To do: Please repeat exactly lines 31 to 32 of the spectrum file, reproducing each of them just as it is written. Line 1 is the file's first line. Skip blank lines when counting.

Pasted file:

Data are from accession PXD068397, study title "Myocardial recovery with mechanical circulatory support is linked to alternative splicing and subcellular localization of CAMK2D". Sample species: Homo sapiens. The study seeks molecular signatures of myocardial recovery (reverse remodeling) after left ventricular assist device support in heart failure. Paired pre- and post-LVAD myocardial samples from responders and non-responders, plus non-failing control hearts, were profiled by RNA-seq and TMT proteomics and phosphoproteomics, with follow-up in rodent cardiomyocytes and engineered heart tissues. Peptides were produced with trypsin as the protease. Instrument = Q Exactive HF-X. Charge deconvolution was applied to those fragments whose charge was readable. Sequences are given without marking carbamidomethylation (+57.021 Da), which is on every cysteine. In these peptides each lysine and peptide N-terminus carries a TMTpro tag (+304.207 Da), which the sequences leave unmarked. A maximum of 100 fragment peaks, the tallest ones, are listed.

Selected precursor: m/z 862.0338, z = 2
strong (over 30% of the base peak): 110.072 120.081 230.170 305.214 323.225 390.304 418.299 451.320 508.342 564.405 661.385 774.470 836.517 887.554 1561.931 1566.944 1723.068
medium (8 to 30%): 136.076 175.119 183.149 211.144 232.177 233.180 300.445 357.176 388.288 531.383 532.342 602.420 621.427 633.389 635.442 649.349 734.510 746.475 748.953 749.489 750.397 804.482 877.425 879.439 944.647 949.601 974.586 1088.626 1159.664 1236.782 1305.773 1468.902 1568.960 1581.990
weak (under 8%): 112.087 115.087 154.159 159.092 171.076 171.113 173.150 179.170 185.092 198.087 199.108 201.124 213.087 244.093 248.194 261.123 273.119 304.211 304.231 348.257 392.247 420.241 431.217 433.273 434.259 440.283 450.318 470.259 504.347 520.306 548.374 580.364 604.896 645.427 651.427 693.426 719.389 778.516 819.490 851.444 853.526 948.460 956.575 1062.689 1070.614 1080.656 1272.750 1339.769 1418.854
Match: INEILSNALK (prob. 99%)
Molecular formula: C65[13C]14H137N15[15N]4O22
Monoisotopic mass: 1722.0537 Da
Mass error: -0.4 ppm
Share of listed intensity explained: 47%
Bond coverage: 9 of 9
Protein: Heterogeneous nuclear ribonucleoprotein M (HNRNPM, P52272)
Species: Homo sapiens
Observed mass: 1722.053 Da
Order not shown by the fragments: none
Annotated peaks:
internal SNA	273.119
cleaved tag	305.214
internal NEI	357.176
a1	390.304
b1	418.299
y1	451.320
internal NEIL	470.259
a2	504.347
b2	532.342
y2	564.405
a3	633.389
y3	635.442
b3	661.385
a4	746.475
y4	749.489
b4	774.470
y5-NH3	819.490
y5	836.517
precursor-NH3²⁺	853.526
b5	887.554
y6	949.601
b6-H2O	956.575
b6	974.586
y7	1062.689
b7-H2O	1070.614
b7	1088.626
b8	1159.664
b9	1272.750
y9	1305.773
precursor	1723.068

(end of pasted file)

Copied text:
y4	749.489
b4	774.470